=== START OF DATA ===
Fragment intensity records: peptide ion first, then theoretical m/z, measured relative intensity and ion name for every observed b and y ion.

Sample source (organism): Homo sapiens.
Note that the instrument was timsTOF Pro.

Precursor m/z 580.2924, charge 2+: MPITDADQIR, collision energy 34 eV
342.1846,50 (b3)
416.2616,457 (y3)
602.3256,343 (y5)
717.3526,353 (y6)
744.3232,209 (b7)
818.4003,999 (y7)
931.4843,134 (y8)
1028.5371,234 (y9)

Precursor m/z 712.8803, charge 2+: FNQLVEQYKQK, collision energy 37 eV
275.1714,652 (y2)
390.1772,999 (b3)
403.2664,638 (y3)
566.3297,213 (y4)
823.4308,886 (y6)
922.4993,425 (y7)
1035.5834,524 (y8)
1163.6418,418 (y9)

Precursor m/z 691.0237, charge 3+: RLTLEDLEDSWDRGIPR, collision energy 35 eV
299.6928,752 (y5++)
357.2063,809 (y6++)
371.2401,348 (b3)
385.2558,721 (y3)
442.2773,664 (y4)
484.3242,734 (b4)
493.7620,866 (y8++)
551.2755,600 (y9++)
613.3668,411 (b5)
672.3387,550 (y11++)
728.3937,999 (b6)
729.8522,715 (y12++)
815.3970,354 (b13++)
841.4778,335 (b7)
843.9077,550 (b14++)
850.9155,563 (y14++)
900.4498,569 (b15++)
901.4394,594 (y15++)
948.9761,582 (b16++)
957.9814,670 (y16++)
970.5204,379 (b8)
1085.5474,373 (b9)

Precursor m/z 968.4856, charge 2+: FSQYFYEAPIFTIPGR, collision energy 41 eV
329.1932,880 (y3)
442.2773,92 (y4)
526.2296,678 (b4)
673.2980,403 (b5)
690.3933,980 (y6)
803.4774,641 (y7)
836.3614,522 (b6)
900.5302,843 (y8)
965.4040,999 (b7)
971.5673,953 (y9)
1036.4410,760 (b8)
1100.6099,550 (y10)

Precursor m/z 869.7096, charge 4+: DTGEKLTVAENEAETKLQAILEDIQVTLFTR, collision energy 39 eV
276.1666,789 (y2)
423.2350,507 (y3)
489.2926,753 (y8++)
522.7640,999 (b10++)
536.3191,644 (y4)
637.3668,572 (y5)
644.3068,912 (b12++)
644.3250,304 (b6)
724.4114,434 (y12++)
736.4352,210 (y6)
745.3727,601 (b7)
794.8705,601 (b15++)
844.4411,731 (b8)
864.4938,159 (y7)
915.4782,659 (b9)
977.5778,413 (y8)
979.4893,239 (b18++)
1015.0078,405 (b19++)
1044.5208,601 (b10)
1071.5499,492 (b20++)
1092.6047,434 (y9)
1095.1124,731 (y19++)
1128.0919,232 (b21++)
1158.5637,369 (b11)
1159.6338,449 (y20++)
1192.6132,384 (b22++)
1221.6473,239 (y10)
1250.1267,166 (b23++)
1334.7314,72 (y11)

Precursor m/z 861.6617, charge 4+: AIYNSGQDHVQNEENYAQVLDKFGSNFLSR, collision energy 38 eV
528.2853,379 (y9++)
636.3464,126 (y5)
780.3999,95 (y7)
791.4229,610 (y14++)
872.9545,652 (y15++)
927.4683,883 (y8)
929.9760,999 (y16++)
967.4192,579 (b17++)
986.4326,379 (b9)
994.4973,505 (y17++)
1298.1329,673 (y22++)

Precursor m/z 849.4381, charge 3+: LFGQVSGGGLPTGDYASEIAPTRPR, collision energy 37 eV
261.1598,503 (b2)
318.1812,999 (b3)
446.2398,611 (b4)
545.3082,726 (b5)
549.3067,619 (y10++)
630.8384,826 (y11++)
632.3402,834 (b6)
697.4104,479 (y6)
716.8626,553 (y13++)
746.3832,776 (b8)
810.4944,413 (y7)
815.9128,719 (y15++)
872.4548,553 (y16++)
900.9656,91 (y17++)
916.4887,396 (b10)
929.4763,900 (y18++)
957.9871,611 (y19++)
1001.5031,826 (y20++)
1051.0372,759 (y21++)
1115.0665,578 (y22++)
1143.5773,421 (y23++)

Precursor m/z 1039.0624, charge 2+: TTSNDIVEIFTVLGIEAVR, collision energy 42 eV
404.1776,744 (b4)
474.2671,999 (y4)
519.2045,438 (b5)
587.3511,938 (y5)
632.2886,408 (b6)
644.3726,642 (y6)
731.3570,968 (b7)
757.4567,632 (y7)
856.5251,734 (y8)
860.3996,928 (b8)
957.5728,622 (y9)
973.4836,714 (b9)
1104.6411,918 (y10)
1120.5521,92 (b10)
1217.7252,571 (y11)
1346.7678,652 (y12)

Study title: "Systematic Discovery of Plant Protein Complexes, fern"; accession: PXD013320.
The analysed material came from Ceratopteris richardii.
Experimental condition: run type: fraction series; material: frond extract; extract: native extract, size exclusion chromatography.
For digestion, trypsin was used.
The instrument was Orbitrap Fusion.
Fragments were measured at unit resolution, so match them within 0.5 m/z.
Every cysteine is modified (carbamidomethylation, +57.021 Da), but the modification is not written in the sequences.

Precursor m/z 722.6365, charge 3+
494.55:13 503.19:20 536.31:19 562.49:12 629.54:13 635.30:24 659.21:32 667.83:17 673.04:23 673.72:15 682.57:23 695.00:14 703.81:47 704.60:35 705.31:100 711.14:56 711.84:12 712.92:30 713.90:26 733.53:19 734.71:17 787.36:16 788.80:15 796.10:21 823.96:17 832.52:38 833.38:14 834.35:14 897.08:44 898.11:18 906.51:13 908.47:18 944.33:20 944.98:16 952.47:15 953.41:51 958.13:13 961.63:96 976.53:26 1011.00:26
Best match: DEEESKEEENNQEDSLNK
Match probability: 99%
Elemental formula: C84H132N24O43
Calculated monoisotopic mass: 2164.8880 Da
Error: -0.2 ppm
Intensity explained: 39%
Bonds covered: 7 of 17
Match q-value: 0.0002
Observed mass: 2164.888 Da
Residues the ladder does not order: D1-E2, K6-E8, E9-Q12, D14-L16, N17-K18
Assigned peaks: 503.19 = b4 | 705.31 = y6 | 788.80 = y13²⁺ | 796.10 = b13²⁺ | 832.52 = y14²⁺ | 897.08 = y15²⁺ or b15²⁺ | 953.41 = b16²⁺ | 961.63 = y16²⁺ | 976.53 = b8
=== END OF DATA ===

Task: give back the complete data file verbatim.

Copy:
Fragment intensity records: peptide ion first, then theoretical m/z, measured relative intensity and ion name for every observed b and y ion.

Sample source (organism): Homo sapiens.
Note that the instrument was timsTOF Pro.

Precursor m/z 580.2924, charge 2+: MPITDADQIR, collision energy 34 eV
342.1846,50 (b3)
416.2616,457 (y3)
602.3256,343 (y5)
717.3526,353 (y6)
744.3232,209 (b7)
818.4003,999 (y7)
931.4843,134 (y8)
1028.5371,234 (y9)

Precursor m/z 712.8803, charge 2+: FNQLVEQYKQK, collision energy 37 eV
275.1714,652 (y2)
390.1772,999 (b3)
403.2664,638 (y3)
566.3297,213 (y4)
823.4308,886 (y6)
922.4993,425 (y7)
1035.5834,524 (y8)
1163.6418,418 (y9)

Precursor m/z 691.0237, charge 3+: RLTLEDLEDSWDRGIPR, collision energy 35 eV
299.6928,752 (y5++)
357.2063,809 (y6++)
371.2401,348 (b3)
385.2558,721 (y3)
442.2773,664 (y4)
484.3242,734 (b4)
493.7620,866 (y8++)
551.2755,600 (y9++)
613.3668,411 (b5)
672.3387,550 (y11++)
728.3937,999 (b6)
729.8522,715 (y12++)
815.3970,354 (b13++)
841.4778,335 (b7)
843.9077,550 (b14++)
850.9155,563 (y14++)
900.4498,569 (b15++)
901.4394,594 (y15++)
948.9761,582 (b16++)
957.9814,670 (y16++)
970.5204,379 (b8)
1085.5474,373 (b9)

Precursor m/z 968.4856, charge 2+: FSQYFYEAPIFTIPGR, collision energy 41 eV
329.1932,880 (y3)
442.2773,92 (y4)
526.2296,678 (b4)
673.2980,403 (b5)
690.3933,980 (y6)
803.4774,641 (y7)
836.3614,522 (b6)
900.5302,843 (y8)
965.4040,999 (b7)
971.5673,953 (y9)
1036.4410,760 (b8)
1100.6099,550 (y10)

Precursor m/z 869.7096, charge 4+: DTGEKLTVAENEAETKLQAILEDIQVTLFTR, collision energy 39 eV
276.1666,789 (y2)
423.2350,507 (y3)
489.2926,753 (y8++)
522.7640,999 (b10++)
536.3191,644 (y4)
637.3668,572 (y5)
644.3068,912 (b12++)
644.3250,304 (b6)
724.4114,434 (y12++)
736.4352,210 (y6)
745.3727,601 (b7)
794.8705,601 (b15++)
844.4411,731 (b8)
864.4938,159 (y7)
915.4782,659 (b9)
977.5778,413 (y8)
979.4893,239 (b18++)
1015.0078,405 (b19++)
1044.5208,601 (b10)
1071.5499,492 (b20++)
1092.6047,434 (y9)
1095.1124,731 (y19++)
1128.0919,232 (b21++)
1158.5637,369 (b11)
1159.6338,449 (y20++)
1192.6132,384 (b22++)
1221.6473,239 (y10)
1250.1267,166 (b23++)
1334.7314,72 (y11)

Precursor m/z 861.6617, charge 4+: AIYNSGQDHVQNEENYAQVLDKFGSNFLSR, collision energy 38 eV
528.2853,379 (y9++)
636.3464,126 (y5)
780.3999,95 (y7)
791.4229,610 (y14++)
872.9545,652 (y15++)
927.4683,883 (y8)
929.9760,999 (y16++)
967.4192,579 (b17++)
986.4326,379 (b9)
994.4973,505 (y17++)
1298.1329,673 (y22++)

Precursor m/z 849.4381, charge 3+: LFGQVSGGGLPTGDYASEIAPTRPR, collision energy 37 eV
261.1598,503 (b2)
318.1812,999 (b3)
446.2398,611 (b4)
545.3082,726 (b5)
549.3067,619 (y10++)
630.8384,826 (y11++)
632.3402,834 (b6)
697.4104,479 (y6)
716.8626,553 (y13++)
746.3832,776 (b8)
810.4944,413 (y7)
815.9128,719 (y15++)
872.4548,553 (y16++)
900.9656,91 (y17++)
916.4887,396 (b10)
929.4763,900 (y18++)
957.9871,611 (y19++)
1001.5031,826 (y20++)
1051.0372,759 (y21++)
1115.0665,578 (y22++)
1143.5773,421 (y23++)

Precursor m/z 1039.0624, charge 2+: TTSNDIVEIFTVLGIEAVR, collision energy 42 eV
404.1776,744 (b4)
474.2671,999 (y4)
519.2045,438 (b5)
587.3511,938 (y5)
632.2886,408 (b6)
644.3726,642 (y6)
731.3570,968 (b7)
757.4567,632 (y7)
856.5251,734 (y8)
860.3996,928 (b8)
957.5728,622 (y9)
973.4836,714 (b9)
1104.6411,918 (y10)
1120.5521,92 (b10)
1217.7252,571 (y11)
1346.7678,652 (y12)

Study title: "Systematic Discovery of Plant Protein Complexes, fern"; accession: PXD013320.
The analysed material came from Ceratopteris richardii.
Experimental condition: run type: fraction series; material: frond extract; extract: native extract, size exclusion chromatography.
For digestion, trypsin was used.
The instrument was Orbitrap Fusion.
Fragments were measured at unit resolution, so match them within 0.5 m/z.
Every cysteine is modified (carbamidomethylation, +57.021 Da), but the modification is not written in the sequences.

Precursor m/z 722.6365, charge 3+
494.55:13 503.19:20 536.31:19 562.49:12 629.54:13 635.30:24 659.21:32 667.83:17 673.04:23 673.72:15 682.57:23 695.00:14 703.81:47 704.60:35 705.31:100 711.14:56 711.84:12 712.92:30 713.90:26 733.53:19 734.71:17 787.36:16 788.80:15 796.10:21 823.96:17 832.52:38 833.38:14 834.35:14 897.08:44 898.11:18 906.51:13 908.47:18 944.33:20 944.98:16 952.47:15 953.41:51 958.13:13 961.63:96 976.53:26 1011.00:26
Best match: DEEESKEEENNQEDSLNK
Match probability: 99%
Elemental formula: C84H132N24O43
Calculated monoisotopic mass: 2164.8880 Da
Error: -0.2 ppm
Intensity explained: 39%
Bonds covered: 7 of 17
Match q-value: 0.0002
Observed mass: 2164.888 Da
Residues the ladder does not order: D1-E2, K6-E8, E9-Q12, D14-L16, N17-K18
Assigned peaks: 503.19 = b4 | 705.31 = y6 | 788.80 = y13²⁺ | 796.10 = b13²⁺ | 832.52 = y14²⁺ | 897.08 = y15²⁺ or b15²⁺ | 953.41 = b16²⁺ | 961.63 = y16²⁺ | 976.53 = b8